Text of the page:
faculty portrait if available
John Carr
Professor
School of Sciences
GARR 211
318-342-1796
ULM logo

John L Carr, PhD
Professor, Biology

Education

Ph D

1991, Zoology
Southern Illinois University

MS

1981, Wildlife & Fisheries Sciences
Texas A&M University

BS

1979, Zoology
Texas A&M University

faculty feature photo

Biographical Sketch

Beginning in 1989, John Carr worked as a staff biologist and writer at Conservation International in the nation’s capital, including work with RAP (Rapid Assessment Program) in the tropical Andean region of South America. On the faculty at ULM since 1996, he serves as Professor of Biology, teaching human and comparative anatomy, as well as field biology and herpetology. He serves as Curator in the Museum of Natural History for Zoology. Since 2011, he has held the Kitty DeGree Professorship in Biology that helps fund research activities.

His core interests include anatomy, systematics, and ecology and conservation of freshwater and terrestrial turtles in the United States and Latin America. Current work centers on distribution and ecology of amphibians and reptiles of the Mississippi Alluvial Plain and West Gulf Coastal Plain in Louisiana, Arkansas, and Texas. Would-be graduate students from across the US apply to work with him on these topics, so far resulting in the completion of 21 M.S. theses. Softshell, map, and alligator snapping turtle studies are among these.

Ongoing work also includes study of evolutionary relationships and taxonomy of a tropical American group of terrestrial and freshwater turtles (genus Rhinoclemmys)—a decades long effort. Since 2005, Carr has made near-annual visits to Colombia to work with international colleagues on the ecology of Rhinoclemmys and other turtles. He serves as an International Research Associate in the Animal Ecology Research Group (Grupo de Investigación en Ecología Animal) of the Department of Biology in the Universidad del Valle in Cali.

Carr was invited to coauthor a field guide, The Turtles and Crocodilians of the Tropical Andean Countries (Las Tortugas y Cocodrilianos de los Paises Andinos del Trópico), which appeared in 2007. He contributed to this book as a capacity-building tool and aid for students and young biologists in the region from Venezuela to Bolivia. His collaboration with Jeff Boundy to author Amphibians and Reptiles of Louisiana (2017), an identification guide, will be a valuable resource for students and naturalists in the state.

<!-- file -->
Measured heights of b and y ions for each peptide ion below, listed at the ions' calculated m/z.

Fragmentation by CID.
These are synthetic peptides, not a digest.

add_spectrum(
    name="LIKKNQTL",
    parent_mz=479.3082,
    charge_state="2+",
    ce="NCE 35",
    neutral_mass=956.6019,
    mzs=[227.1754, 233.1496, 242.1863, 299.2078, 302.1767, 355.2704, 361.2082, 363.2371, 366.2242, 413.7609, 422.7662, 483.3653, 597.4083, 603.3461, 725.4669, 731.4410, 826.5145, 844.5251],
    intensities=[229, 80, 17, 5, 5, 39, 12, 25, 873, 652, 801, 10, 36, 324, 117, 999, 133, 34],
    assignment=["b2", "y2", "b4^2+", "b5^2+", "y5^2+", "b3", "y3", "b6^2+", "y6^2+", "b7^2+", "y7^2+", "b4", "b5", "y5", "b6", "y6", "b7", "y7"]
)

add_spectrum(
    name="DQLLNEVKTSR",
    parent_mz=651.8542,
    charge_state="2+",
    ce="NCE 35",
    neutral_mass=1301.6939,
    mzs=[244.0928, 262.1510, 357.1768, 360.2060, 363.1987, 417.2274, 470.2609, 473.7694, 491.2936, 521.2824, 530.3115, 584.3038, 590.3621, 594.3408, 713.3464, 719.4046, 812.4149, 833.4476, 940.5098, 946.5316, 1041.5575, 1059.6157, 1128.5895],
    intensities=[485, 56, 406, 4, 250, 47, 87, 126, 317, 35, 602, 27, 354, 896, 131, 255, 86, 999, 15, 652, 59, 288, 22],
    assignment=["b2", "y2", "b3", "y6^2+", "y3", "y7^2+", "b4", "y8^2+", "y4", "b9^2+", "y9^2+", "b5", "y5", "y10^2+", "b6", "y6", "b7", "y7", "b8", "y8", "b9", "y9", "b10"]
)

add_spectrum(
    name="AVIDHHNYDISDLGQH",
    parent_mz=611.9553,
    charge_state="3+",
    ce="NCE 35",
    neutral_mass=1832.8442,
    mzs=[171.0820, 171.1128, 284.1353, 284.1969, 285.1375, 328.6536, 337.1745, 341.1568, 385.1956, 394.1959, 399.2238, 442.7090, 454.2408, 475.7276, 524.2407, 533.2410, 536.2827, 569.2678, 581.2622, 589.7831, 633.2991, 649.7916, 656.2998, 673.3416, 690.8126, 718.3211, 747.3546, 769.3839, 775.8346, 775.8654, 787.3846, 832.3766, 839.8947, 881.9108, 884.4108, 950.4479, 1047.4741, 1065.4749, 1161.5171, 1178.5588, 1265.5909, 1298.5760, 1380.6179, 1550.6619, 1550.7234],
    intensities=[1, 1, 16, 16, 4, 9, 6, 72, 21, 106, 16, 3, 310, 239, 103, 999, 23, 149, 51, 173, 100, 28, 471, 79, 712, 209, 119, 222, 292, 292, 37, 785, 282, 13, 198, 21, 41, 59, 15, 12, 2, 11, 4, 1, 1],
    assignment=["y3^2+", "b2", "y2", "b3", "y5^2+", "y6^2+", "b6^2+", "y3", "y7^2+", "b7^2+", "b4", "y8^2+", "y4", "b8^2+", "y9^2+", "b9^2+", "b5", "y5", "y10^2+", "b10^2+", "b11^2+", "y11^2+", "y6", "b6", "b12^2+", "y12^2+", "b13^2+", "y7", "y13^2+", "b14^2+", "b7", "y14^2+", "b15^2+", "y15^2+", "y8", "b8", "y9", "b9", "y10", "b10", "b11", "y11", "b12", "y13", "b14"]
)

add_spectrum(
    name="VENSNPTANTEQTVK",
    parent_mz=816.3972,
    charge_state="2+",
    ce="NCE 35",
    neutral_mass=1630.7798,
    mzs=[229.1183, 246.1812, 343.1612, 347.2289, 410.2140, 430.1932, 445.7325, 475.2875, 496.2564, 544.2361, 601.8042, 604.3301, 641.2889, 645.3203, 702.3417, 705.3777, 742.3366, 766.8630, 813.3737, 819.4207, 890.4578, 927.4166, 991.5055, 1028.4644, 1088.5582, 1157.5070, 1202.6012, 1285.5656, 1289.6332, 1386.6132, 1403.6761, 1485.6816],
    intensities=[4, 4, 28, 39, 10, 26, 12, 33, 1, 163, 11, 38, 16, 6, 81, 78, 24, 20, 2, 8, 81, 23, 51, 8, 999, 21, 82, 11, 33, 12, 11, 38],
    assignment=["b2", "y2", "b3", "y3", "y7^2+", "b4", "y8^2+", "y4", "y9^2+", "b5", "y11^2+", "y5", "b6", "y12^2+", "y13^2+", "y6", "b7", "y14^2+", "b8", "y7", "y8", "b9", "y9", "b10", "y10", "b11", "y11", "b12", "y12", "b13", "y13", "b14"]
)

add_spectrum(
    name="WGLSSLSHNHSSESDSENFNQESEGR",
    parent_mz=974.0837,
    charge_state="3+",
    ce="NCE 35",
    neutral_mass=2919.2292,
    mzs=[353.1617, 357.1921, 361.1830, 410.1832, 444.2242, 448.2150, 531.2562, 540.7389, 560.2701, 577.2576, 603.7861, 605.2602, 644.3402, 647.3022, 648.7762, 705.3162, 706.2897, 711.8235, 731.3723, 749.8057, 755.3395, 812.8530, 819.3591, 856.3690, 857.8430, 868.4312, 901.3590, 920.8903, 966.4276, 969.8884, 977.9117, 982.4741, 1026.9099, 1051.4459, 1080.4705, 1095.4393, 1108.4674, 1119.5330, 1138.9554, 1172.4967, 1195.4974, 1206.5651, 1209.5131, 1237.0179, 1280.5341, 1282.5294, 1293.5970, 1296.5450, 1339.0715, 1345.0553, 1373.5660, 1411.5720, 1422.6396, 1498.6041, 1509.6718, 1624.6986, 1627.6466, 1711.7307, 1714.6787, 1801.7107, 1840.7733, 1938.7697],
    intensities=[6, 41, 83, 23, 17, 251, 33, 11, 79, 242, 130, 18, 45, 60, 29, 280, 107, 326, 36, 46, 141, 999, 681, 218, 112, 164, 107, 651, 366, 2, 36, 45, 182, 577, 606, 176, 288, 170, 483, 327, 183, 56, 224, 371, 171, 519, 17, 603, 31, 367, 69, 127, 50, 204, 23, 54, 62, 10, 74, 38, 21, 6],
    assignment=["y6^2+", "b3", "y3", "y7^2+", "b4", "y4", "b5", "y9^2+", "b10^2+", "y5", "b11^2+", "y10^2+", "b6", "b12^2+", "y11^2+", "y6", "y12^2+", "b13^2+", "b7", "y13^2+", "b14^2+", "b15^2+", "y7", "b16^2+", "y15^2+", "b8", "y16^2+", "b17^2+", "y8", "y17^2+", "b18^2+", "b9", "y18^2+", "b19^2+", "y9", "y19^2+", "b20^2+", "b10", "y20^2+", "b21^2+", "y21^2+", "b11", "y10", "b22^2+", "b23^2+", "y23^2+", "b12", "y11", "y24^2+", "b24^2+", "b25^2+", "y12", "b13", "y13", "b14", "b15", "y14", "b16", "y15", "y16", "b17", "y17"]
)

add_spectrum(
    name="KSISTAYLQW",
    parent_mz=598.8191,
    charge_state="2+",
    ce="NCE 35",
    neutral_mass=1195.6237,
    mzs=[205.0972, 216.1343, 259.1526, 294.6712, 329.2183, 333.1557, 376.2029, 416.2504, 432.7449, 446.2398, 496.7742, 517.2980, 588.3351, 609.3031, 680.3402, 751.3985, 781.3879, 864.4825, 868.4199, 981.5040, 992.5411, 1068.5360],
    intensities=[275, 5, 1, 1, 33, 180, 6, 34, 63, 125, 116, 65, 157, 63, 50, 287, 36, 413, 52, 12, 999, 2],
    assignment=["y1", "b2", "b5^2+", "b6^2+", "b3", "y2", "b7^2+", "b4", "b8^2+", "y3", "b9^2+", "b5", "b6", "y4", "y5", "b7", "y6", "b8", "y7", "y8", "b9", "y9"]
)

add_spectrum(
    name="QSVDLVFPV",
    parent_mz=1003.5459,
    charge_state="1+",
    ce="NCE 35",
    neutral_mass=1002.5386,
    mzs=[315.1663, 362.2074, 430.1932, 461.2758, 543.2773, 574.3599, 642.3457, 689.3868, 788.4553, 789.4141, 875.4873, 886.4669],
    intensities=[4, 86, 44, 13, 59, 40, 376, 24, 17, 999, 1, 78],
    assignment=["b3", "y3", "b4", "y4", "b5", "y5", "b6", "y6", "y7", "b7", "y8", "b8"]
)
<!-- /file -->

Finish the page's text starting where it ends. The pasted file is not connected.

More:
Publications by professor Carr number 60-plus in journals such as Biological Conservation, Chelonian Conservation and Biology, Zootaxa, Southwestern Naturalist, and Tropical Conservation Science. He regularly attends professional meetings with students—opportunities for them to showcase their work and develop communication skills.

Beginning in the 1980’s, Carr’s research activities have taken him to sites on five continents, including 14 times to Brazil, Colombia, and Ecuador since 2005. He has long been a member of the Freshwater Turtle and Tortoise Specialist Group, a component of the oldest and largest global environmental network, the Species Survival Commission of IUCN (International Union for the Conservation of Nature).

Research Interests

  • morphology and systematics of turtles
  • ecology and conservation of turtles
  • distribution and ecology of Louisiana amphibians and reptiles

Awards & Honors

April 2013 Award for Excellence in Research, College of Arts & Sciences - 2012-2013.

Courses Taught

BIOL 1022PRINCIPLES OF BIOLOGY II, 1 course(s)

BIOL 1023PRINCIPLES BIOLOGY II LAB, 4 course(s)

BIOL 2040HUMAN ANATOMY, 11 course(s)

BIOL 2041HUMAN ANATOMY LABORATORY, 20 course(s)

BIOL 3016COMPARATIVE ANATOMY, 11 course(s)

BIOL 4051FIELD BIOLOGY, 2 course(s)

BIOL 4080HERPETOLOGY, 5 course(s)

BIOL 4099Sr Biology Seminar, 1 course(s)

BIOL 5005RESEARCH METHODS, 1 course(s)

BIOL 5006RESEARCH METHODS LABORATORY, 1 course(s)

BIOL 5026ADVANCED HERPETOLOGY, 2 course(s)

BIOL 5093Special Topic - Zoology, 1 course(s)

BIOL 5094SPECIAL TOPICS: ZOOLOGY, 1 course(s)